Wednesday, September 13, 2006

Segregated prayer?

An all-male committee of Saudi clerics recently pushed to ban women from praying at the Kaaba - part of the Haj pilgrimage - due to overcrowding. They backtracked on the proposition however, and actually expanded two areas for women's prayer. While the segregation of prayer sites seems ridiculously sexist to most Westerners, does the fact that they have bowed (slightly) to pressure by women activists reveal a growing sense of gender equality in Saudi Arabia?
It seems a small step to me, but a step in the right direction. Obviously, the culture is still offensively sexist, but perhaps this aversive reaction to the clerics will spark further efforts to treat women as equals in all facets of life, not just religion. What do you think?

3 comments:

jamie s said...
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jamie s said...

I am going to play devil's advocate and point out the fact that Orthodox Jews have always separated men and women during prayer. Although there are aspects of Judaism that could be considered sexist, in this case the division is mostly to avoid distraction during ones time of religious reflection. It allows for clarity and focus without the threat of temptation. In terms of abuses due to sexism, I feel that this is not one of the larger evils.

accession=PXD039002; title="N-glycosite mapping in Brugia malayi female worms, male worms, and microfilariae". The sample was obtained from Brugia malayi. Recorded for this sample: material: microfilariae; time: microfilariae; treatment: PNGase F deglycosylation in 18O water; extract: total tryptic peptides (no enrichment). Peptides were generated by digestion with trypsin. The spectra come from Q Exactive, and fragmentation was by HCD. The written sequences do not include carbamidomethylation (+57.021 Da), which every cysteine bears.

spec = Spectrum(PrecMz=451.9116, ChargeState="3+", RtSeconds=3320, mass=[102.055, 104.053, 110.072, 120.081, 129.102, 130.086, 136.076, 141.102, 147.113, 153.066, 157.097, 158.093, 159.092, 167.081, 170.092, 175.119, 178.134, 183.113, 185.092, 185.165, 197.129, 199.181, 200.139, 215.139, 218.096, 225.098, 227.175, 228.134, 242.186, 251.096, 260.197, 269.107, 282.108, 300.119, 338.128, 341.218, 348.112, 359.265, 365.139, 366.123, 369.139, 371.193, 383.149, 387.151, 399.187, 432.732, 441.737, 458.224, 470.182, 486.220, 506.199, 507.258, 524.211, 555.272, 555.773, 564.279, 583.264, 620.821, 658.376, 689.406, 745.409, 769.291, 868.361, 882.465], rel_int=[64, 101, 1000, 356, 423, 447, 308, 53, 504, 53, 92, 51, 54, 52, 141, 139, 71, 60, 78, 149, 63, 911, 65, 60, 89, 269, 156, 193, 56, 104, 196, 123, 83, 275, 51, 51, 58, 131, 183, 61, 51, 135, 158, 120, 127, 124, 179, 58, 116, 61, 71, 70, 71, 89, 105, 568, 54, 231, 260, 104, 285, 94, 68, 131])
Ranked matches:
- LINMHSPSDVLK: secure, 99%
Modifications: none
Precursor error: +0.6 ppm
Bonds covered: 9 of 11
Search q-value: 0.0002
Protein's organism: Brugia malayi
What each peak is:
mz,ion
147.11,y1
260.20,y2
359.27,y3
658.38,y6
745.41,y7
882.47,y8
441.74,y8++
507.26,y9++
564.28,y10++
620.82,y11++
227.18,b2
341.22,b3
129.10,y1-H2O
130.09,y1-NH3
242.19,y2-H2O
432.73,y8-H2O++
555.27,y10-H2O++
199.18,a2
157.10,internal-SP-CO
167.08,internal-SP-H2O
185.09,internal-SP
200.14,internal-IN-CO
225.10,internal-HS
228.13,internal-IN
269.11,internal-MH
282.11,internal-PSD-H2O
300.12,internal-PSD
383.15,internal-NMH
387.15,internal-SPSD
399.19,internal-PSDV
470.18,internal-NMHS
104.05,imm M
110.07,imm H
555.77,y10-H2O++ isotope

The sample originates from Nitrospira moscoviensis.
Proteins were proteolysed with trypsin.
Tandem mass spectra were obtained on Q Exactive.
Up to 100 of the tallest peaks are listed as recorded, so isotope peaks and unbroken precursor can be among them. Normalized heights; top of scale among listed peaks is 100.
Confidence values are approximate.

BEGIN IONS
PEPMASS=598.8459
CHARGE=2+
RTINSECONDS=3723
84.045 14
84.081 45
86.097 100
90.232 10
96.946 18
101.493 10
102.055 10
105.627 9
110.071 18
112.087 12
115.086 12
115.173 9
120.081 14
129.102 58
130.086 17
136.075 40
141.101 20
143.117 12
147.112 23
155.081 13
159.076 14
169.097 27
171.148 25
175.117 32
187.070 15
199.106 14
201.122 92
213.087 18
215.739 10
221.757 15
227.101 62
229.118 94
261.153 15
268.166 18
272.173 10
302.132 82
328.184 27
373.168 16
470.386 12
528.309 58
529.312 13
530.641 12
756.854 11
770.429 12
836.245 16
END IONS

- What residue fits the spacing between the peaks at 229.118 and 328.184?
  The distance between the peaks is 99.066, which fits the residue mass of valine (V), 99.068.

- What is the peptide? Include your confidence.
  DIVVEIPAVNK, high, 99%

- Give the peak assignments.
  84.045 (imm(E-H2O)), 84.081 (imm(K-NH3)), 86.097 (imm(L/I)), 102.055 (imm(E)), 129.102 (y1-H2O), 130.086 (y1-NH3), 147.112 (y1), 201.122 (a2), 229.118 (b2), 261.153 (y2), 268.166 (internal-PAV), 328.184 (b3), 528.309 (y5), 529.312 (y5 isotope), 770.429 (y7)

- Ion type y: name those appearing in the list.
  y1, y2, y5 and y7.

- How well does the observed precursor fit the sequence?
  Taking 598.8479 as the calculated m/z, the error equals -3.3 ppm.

Elle said...

I agree with Hasty. I think that this represents a small step in the right direction for the recognition of women's rights in Saudi Arabia. The fact that the women protested and then the policy was changed truely represents a type of political activisim which is very important. I laud the Saudi Arabian women and the men who recognized their point of view.